(404) 874-8536 johnballew@gmail.com

A reader recently emailed me:

I’ve been reading about emotional incest and emotional unavailability.  It seems psychotherapists often remind us that we are not responsible for “other people’s feelings.”

I am confused. If this is the case then how is it that we can hurt someone’s feelings by an action or a comment? If I have the ability to choose how I want to feel about something, it seems that I would be ignoring or suppressing real feelings of hurt if I don’t react to someone saying something like, “You’re a very ugly person…”

It seems to me that saying “I won’t allow that to hurt me” is not being honest with one’s self.  And on the flip side, if someone says “You’re such a wonderful kind person,” I want to feel warm inside.  Have I really just allowed myself to feel good or feel bad…? Is it wrong to say then that “their comment made me feel so good…”? 

It is possible, of course, to hurt someone’s feelings by actions or by making an unkind comment like “you’re ugly.”  We’ve all had the experience of being on the receiving end of someone’s bullying or thoughtless words, and feeling injured.  It would be antisocial or narcissistic for someone to believe they have no responsibility whatsoever for how their words or actions affect other people.

At the same time, everyone won’t have the same response to a comment or action.  If Joe tells Mary “You are ugly,” Mary may feel deeply wounded by Joe’s words.  If he says the same thing to Susan – or to Mary on a different day – she may shrug it off and think he’s just being an asshole and not give his words a second thought.  How we respond is going to be influenced by what we believe about ourselves, others and how the world works.

In the same way, Ralph might be anxious about his partner Mike’s health and say something like “I wish you would stop smoking.”  Mike might respond by thinking “Ralph’s right.  I ought to stop smoking.  I feel good he’s concerned about me.”  Or he might take offense, thinking to himself, “Who is Ralph to tell me what to do?  I wish he’d get off my back!” Is Ralph responsible for Mike’s emotional reaction?  If he’s been nagging his partner for months without effect, he could certainly anticipate a different reaction than if they are having a heart-to-heart talk about life together when the subject is brought up.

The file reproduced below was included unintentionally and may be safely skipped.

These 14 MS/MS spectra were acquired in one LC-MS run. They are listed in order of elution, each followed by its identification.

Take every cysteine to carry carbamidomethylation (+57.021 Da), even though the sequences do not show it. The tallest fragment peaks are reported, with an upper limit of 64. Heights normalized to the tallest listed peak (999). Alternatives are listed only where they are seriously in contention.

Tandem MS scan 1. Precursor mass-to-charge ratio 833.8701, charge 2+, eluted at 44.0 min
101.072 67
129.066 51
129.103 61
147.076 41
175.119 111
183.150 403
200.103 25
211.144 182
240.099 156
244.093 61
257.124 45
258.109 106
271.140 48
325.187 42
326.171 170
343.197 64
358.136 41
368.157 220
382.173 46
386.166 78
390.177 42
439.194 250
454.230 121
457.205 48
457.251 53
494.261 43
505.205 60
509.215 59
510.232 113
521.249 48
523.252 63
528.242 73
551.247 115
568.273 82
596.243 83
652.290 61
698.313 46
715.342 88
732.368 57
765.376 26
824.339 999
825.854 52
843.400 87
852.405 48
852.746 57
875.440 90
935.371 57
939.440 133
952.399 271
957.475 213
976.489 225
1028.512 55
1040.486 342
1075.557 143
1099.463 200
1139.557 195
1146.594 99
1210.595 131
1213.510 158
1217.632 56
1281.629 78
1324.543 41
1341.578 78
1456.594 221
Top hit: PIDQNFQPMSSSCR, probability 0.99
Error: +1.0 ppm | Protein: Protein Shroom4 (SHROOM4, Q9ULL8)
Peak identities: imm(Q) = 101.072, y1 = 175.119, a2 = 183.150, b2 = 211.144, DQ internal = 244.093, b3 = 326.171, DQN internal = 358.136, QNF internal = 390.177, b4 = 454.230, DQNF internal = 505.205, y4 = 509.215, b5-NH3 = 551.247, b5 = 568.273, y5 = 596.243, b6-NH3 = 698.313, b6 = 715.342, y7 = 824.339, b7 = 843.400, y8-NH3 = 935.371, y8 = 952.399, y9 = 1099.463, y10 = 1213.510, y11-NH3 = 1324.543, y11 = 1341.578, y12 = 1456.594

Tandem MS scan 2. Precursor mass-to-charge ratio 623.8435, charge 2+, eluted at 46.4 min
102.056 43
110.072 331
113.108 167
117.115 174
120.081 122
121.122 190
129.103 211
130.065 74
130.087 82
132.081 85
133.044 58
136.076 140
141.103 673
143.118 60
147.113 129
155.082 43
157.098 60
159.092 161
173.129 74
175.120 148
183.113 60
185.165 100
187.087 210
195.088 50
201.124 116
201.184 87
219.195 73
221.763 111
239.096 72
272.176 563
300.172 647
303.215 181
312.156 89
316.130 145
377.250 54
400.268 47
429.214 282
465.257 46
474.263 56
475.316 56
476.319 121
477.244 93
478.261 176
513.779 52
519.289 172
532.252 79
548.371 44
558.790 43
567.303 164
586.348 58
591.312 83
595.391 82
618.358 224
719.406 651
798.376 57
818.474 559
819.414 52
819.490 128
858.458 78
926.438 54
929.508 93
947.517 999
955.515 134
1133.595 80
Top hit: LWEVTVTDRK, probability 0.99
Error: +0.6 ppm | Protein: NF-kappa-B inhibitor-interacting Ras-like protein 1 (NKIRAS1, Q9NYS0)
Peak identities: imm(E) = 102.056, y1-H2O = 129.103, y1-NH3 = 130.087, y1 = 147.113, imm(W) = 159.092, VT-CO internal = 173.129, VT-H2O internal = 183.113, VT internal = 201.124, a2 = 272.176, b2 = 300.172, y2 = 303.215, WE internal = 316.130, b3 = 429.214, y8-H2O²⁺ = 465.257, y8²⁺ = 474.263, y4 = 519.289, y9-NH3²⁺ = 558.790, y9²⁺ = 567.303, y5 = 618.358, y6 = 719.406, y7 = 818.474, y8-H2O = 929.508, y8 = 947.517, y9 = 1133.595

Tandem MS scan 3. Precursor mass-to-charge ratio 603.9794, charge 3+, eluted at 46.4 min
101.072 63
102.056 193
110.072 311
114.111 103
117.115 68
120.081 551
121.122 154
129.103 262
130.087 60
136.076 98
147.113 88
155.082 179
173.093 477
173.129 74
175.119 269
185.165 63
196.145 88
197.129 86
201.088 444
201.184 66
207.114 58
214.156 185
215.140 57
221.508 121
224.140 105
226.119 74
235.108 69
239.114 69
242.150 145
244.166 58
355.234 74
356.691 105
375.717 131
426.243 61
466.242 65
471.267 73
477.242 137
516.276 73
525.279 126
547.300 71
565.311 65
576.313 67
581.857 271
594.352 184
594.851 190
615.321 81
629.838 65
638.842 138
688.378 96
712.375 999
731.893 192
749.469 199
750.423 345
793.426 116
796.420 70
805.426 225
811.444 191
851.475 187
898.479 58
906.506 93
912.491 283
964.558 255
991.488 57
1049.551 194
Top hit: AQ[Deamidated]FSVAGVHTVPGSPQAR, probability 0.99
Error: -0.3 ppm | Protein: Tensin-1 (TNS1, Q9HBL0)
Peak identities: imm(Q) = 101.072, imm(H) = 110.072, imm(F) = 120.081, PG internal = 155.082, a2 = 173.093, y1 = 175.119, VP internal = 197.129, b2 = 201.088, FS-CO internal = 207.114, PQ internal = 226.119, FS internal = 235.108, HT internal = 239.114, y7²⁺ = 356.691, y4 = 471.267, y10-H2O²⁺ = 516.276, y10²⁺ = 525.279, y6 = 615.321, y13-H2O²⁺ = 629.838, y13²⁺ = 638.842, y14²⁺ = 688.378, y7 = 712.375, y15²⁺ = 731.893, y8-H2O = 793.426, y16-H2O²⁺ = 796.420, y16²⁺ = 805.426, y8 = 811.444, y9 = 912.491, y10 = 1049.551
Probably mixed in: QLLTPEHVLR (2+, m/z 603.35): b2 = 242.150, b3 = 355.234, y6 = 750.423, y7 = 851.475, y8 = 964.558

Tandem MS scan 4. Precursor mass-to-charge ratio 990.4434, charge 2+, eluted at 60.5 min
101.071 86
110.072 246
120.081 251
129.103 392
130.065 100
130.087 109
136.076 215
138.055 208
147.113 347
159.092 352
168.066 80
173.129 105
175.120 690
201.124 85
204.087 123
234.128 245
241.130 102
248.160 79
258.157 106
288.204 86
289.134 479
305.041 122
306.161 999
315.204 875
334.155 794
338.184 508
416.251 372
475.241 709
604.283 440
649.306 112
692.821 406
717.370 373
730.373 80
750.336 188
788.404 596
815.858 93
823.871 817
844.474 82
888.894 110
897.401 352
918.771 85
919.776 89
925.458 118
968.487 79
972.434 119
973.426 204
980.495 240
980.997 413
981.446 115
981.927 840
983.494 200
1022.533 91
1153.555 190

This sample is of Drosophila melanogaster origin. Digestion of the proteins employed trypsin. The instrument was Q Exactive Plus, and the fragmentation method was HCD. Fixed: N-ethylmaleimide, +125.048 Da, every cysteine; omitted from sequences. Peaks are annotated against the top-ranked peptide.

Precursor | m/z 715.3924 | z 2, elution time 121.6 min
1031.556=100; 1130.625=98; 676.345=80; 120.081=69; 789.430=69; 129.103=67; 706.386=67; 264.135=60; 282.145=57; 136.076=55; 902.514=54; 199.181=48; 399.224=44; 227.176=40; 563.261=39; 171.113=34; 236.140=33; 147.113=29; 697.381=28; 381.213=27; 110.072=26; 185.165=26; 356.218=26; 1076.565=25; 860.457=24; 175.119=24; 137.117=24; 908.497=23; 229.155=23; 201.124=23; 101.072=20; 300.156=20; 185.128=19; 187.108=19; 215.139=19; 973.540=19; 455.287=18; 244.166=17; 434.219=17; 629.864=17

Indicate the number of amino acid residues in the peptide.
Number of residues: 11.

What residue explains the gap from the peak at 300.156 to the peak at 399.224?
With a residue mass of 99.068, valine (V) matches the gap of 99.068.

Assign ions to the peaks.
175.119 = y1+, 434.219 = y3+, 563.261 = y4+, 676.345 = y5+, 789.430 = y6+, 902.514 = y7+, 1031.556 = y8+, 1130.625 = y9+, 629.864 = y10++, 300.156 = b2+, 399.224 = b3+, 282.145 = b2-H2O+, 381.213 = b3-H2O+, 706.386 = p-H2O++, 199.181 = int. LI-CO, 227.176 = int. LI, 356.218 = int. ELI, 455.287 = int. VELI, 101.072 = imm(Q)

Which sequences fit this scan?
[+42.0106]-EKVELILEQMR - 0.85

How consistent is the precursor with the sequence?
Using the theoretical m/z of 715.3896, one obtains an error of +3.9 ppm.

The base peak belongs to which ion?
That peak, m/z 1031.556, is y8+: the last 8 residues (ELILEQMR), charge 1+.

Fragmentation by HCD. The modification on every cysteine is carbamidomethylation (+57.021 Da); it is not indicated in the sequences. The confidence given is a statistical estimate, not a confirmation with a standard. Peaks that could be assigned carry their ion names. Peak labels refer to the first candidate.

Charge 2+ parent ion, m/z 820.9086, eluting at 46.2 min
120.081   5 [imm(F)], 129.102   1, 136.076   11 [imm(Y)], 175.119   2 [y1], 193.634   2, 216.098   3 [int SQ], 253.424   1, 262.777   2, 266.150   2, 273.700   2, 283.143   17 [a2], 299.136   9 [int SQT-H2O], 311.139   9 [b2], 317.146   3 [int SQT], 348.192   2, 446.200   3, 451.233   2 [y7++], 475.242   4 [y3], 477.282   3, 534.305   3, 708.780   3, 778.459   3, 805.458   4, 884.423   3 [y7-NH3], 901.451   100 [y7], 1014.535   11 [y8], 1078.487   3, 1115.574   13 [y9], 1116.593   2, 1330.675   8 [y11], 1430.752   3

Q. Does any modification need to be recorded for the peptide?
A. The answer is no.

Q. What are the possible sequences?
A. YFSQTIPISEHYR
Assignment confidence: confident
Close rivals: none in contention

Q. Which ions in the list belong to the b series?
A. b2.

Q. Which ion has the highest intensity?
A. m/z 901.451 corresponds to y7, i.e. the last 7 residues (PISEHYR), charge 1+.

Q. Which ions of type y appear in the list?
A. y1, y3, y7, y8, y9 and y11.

How does all of this fit with the idea of “not being responsible for other people’s feelings?”

  • We aren’t in charge of what goes on inside someone else; they have that responsibility.  However, we have considerable responsibility for how we manage our relationship with that person.  If we make thoughtless, hostile, false or negative remarks, we are going to damage the relationship.
  • The advice to not take responsibility for the emotions of others is typically offered in the context of codependency – situations where one person takes on excessive responsibility for the other person and his or her experiences.  The issue is really one of sorting through boundaries and gaining clarity about how we interact with the other.  When boundaries are clear it is easier to understand where responsibility lays.
  • We all go through life with a certain amount of guardedness around others in order to function in a world of different people.  The level of self-protection we bring to an encounter varies with life experience, personality, mood, etc.  Intimate relationships require us to let our guard down and let the other person in.  When we do that, we’re more vulnerable.  There is no intimacy without vulnerability.  But healthy intimacy also requires safety, and that involves paying attention to what we communicate.
  • Just because someone says something about you doesn’t mean that what they say is true!  It is irrational to uncritically believe things we hear – but we can forget that when we are upset.  We need to test what is said against our own lived experience to assess whether it is valid.  This is not always easy, particularly for people who have been emotionally wounded.
  • Some of us are highly sensitive and prone to over-reaction – as if our internal thermostat was permanently set to a high temperature.  If that’s the case, we’re smart to look for strategies to manage our sensitivity:  to remind ourselves that words are just words and thoughts are just thoughts.  We should be careful not to confuse them with objective reality.  We may need to take up meditation or do some serious personal growth work to reset our equilibrium.  Therapy can help.